Great Expectations for Social in 2016 & Beyond (Part 1)
Michelle Tandler
193

Communication Platforms in 2016

This is a fantastic piece 👍. A great overview of what niche products are used by different demographics.

It is very easy for non tech-savvy mainstream audiences (one we both are not a part of) to just think about the established names like Facebook and Snapchat as the only consumer communication tools. But, as you have mentioned, there are so many products used by specific demographics to suit their specific needs in a desirable interface/environment.

For external networks, I really think Slack has the greatest potential. Yes, it started out as a replacement of internal email system but people have come up with new use cases ranging from chat rooms in the form of public/private channels to basic communication tools in startup’s UX experiences (Common is a great example here).

You also mentioned that Quora for different professionals has room for growth. Here, again, Slack could dominate. Publications like The Information are engaging with the subscriber community via Slack.

Slack has turned into what Facebook messaging and groups were about two or three years ago. For every sort of communication channel, Slack has the greatest potential. It could be consumer, enterprise, private, public, external or internal. And this is fueled by the gravitation towards simple chat interfaces, less desirability of fancy UIs, playful design and amazing execution team of Slack.

I wouldn't be surprised if Slack figures out a better way to eliminate emails between organizations. So, imagine being able to just have Slack on the dock of your home screen and being able to participate in communications with your neighborhood, workplace, business partners and fitness club folks in just different channels.

I think we will be seeing more of one-app-multiple-use-cases mindset rather than multiple-app-differentiated-use-cases mindset.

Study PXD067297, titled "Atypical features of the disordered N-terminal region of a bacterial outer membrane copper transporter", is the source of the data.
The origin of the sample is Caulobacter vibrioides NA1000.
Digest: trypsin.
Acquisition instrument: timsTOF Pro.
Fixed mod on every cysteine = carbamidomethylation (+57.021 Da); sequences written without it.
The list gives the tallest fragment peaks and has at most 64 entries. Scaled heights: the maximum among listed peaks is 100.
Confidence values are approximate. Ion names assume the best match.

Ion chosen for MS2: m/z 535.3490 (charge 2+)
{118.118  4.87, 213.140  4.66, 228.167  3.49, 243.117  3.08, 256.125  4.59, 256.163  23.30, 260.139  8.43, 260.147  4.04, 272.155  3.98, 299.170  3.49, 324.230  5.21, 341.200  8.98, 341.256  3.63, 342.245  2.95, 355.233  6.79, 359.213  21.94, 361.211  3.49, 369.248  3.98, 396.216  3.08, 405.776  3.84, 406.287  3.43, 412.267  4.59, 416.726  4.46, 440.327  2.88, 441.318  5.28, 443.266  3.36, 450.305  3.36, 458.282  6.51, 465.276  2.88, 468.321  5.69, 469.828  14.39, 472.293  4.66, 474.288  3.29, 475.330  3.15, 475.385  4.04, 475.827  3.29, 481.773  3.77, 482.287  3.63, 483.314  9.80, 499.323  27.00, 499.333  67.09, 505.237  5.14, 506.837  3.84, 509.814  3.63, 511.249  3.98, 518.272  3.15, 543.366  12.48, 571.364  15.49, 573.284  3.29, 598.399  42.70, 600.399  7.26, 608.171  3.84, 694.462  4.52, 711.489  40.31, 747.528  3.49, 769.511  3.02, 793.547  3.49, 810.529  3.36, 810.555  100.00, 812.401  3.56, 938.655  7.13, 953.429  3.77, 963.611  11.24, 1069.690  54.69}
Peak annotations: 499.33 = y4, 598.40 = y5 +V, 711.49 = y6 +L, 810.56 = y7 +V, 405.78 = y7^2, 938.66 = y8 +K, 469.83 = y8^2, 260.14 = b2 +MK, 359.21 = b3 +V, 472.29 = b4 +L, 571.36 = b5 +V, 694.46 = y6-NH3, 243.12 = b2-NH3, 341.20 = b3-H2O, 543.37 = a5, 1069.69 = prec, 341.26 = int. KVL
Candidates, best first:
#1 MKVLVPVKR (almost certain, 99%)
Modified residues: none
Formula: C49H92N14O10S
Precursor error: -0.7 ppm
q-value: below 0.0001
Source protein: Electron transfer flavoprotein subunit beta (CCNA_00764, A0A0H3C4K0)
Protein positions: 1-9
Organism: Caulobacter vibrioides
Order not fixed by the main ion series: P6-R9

It would be interesting to think about a scenario wherein mobile operating systems come up with a messaging protocol. Messaging could be a layer on top of the OSs. What would happen to all these external messaging clients in that case? That being said, I think this is highly unlikely considering how much Apple has sucked at building its iMessages product.

I got into an interesting conversation on Twitter about this yesterday —

I also think that Microsoft has missed out on the both the messaging train and live streaming trend. It was too focused on growing Skype at the time when messaging clients were popping up. And, later lost the live streaming game to Meerkat, Periscope, and now FB Live. You made an interesting point though. Microsoft has consumer properties (Skype, Outlook, Sunrise, Wunderlist, Swiftkey) and enterprise products (Outlook, Yammer) to come up with something. I can see them engineering a new kind of mobile-first productivity/communication kit with all these already established products.

Most of these big companies like Facebook, Microsoft and Twitter have succeeded at buying out functional apps. It is very crucial to find those products right places in their ecosystems. Facebook has been so successful with Whatsapp & Instagram acquisitions but these products are still standalone properties. There is not much integration between them to unlock new levels of communication between individuals, groups and businesses. Similarly, Microsoft would have to figure out a strategy to leverage all these apps in a synchronized flow. History shows that they have not done so well at integrating everything to take communication systems to a new level. Some more thoughts about this theme here —

It’s also important to consider the blooming audio space. Most notable apps in audio are Anchor, Unmute and Roger.

Josh Elman did an AMA on Anchor yesterday about the audio space. Here is a link to it. It has some good insights on the space.

Another interesting read —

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